At the Pierre de Geyter Middle School in St. Denis, a largely Muslim suburb north of Paris, Iannis Roder has taught history for the last 15 years. He says the day after the killings at the Charlie Hebdo magazine, the school staff knew they would have problems.

"Our pupils - a minority - didn't want to do the minute of silence because they thought that Charlie Hebdo was a newspaper that didn't have the right to make these caricatures," says Roder.

Iannis Roder is a history teacher in the largely Muslim suburb of St. Denis, north of Paris. He said some of his students considered the Charlie Hebdo cartoons to be blasphemy and believed that Islam took precedence over French law. Eleanor Beardsley/NPR hide caption

itoggle caption Eleanor Beardsley/NPR
Iannis Roder is a history teacher in the largely Muslim suburb of St. Denis, north of Paris. He said some of his students considered the Charlie Hebdo cartoons to be blasphemy and believed that Islam took precedence over French law.

Iannis Roder is a history teacher in the largely Muslim suburb of St. Denis, north of Paris. He said some of his students considered the Charlie Hebdo cartoons to be blasphemy and believed that Islam took precedence over French law.

Eleanor Beardsley/NPR

Roder says the students called it blasphemy and he had to explain that blasphemy is a religious concept, and doesn't exist in French law.

"That was very difficult to explain because their point of view, their lives, are very religious. And they are convinced that the religion is above the law of the French Republic," he says.

Roder says nearly all the students thought the killings were wrong, but purely for religious reasons. He says he finds that worrisome.

France has some 5 million Muslims, the largest Muslim population in Western Europe. Muslim leaders have condemned the attacks and many ordinary Muslims are worried about being stigmatized. Since the killings at Charlie Hebdo and the kosher grocery there have have been incidents of vandalism at dozens of Muslim sites across the country.

Speaking in parliament, French Prime Minister Manuel Valls said it's not acceptable that Jews should live in fear in France or that Muslims should be ashamed. France welcomes both, he said. But many Muslims say there is a double standard. They say anti-Semitism is treated as a crime, while Islamophobia is tolerated.

Not far from the school in St. Denis is a housing project with soulless gray apartment buildings that have bars on the first-floor windows. Muslim immigrants came to live and work in places like this 40 years ago, when the economy was booming. Now the work has dried up, and the next generation feels stuck here.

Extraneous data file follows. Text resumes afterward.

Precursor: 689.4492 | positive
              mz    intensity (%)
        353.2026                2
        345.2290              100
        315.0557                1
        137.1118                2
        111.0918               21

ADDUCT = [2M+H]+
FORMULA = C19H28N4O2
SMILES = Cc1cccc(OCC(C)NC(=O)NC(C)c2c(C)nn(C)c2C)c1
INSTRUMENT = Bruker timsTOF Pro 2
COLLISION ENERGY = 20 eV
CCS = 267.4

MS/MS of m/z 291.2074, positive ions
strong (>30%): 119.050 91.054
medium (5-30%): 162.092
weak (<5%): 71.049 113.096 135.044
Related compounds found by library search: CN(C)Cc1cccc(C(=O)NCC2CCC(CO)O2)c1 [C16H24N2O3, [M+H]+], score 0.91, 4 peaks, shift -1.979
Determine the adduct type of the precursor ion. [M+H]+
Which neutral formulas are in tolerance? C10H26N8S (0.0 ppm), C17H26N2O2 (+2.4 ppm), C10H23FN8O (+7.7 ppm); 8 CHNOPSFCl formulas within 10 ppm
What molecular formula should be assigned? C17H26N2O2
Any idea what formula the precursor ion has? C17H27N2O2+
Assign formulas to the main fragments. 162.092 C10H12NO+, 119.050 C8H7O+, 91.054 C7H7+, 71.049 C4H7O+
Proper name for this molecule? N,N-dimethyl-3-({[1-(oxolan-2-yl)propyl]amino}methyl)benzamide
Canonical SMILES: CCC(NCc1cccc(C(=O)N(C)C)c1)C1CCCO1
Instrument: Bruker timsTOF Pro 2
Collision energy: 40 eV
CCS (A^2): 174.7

In a corner convenience store, three men in their 30s are hanging out. I ask what they think about the Charlie Hebdo killings.

"I'm not saying what they did was good," Hakim Dridi says of the killers.

But, he adds, "those cartoonists shouldn't have been doing that. They know Muslims are practicing their religion and they should leave them alone. They provoked it and they knew it was coming because they had a bodyguard."

The men have been watching a video on a large computer screen behind the counter, which is showing the police assault last Friday on the kosher market, where one attacker was killed after he killed four Jews in the store.

The men watching the video believe it was staged.

They also say there's no way one of the Kouachi brothers who attacked Charlie Hebdo would have left his ID in the car.

The conspiracy theories pour out. One of the men says the two attacks were a plot by France, the U.S. and Israel to give Israel more power. They say it's unfair the world's media talks for weeks about Jewish deaths, but says nothing when Muslim children die.

Their narrative seems worlds away from the "Je Suis Charlie" demonstrations in Paris just a few miles away.

Back at the school, teacher Iannis Roder says he and his colleagues warned there was a problem in Paris suburb schools some 15 years ago, but nobody listened.

"Today, they open their eyes and say, 'Oh my God, there are people in France that don't share the values of the French Republic,'" he says. "For us, that's not a surprise, we knew that for a long time."

RandRMomma
by on Jan. 14, 2015 at 7:44 PM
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So? They didn't have to.